I found a story in The Register about the head IT guy for the state of Kansas. He tried to slide a degree by on his resume… The governor defended the hiring claiming academic credentials were not that important.
I decided to take a peek at the IT system in Kansas to see how it was faring. It turns out they have the normal sort of chaos I have seen in many places: each location doing its own thing causing much duplication of effort and incompatibility. The predecessors had come up with a plan to consolidate. They hadn’t been doing too badly, for government, with IT costs rising about 3% per annum. Interestingly when M$ had been telling the world they needed to buy the next release to lower IT costs, Kansas has experienced more or less flat IT costs for the last decade, averaging $685 per PC per annum. Clearly, they haven’t heard of Linux.
There’s no mention at all in the plan of GNU/Linux. The only constant was M$’s products. Their plan of consolidation included migrating everyone to the same version of M$’s office suite to aid compatibility. What a shame they missed the opportunity to lower costs thousands of times. They have about 25000 PCs. By using GNU/Linux they could likely extend the useful life and lower licensing costs dramatically more than all their consolidation efforts. By using GNU/Linux on the thin clients they could eliminate $millions from the annual budget. There’s not even a mention of thin client in the report. There’s not a mention of changing the desktop regime except to go to “7″ globally.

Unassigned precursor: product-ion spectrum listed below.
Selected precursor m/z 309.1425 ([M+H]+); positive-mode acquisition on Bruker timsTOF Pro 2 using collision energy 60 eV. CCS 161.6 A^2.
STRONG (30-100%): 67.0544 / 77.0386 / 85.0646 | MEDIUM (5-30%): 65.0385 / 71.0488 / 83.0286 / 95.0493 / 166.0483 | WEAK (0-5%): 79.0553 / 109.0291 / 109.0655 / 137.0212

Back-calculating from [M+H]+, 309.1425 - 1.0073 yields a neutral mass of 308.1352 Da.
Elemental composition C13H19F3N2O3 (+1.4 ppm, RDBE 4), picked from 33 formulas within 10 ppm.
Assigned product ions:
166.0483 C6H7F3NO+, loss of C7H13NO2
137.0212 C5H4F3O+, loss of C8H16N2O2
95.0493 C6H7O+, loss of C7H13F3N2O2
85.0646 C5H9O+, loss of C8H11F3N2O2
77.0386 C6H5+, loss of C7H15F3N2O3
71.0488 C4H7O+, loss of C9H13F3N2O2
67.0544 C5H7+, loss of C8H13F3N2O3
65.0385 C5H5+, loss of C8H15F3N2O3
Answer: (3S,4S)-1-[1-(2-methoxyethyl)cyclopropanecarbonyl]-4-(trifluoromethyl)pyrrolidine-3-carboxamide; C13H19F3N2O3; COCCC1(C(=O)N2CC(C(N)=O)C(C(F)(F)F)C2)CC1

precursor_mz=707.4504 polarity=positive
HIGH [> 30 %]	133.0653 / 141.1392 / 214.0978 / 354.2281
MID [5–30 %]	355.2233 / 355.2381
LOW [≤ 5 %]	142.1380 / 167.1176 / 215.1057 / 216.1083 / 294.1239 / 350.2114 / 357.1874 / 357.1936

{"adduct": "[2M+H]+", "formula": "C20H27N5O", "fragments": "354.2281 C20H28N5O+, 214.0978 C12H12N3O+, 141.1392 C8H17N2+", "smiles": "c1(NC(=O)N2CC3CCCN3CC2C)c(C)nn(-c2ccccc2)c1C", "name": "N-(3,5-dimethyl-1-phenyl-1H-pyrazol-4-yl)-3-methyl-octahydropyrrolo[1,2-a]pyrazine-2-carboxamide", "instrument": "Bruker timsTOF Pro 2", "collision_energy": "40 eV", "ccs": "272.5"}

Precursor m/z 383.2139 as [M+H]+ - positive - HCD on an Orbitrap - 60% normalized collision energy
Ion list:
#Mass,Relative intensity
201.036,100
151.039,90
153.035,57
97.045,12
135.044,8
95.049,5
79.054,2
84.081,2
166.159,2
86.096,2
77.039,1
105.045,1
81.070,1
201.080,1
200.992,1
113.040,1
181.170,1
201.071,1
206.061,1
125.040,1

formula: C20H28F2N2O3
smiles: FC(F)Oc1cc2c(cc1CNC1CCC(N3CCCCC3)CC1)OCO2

These days, Kansas is spending about $250 million per annum. Only $15-25million of that is for desktops. Clearly they are spending way too much on data-centres and networks. Consolidation will help them a lot there but they are missing out on huge savings by not changing the OS to GNU/Linux. The big failure of the plan is that they plan to stabilize expenditures at current levels instead of reducing them. Clearly, cost is vital to Kansas and they should consider migrating widely to GNU/Linux. They could do a lot more with less.
I recommend Debian GNU/Linux. It is flexible enough to do anything and works well on client, server and database.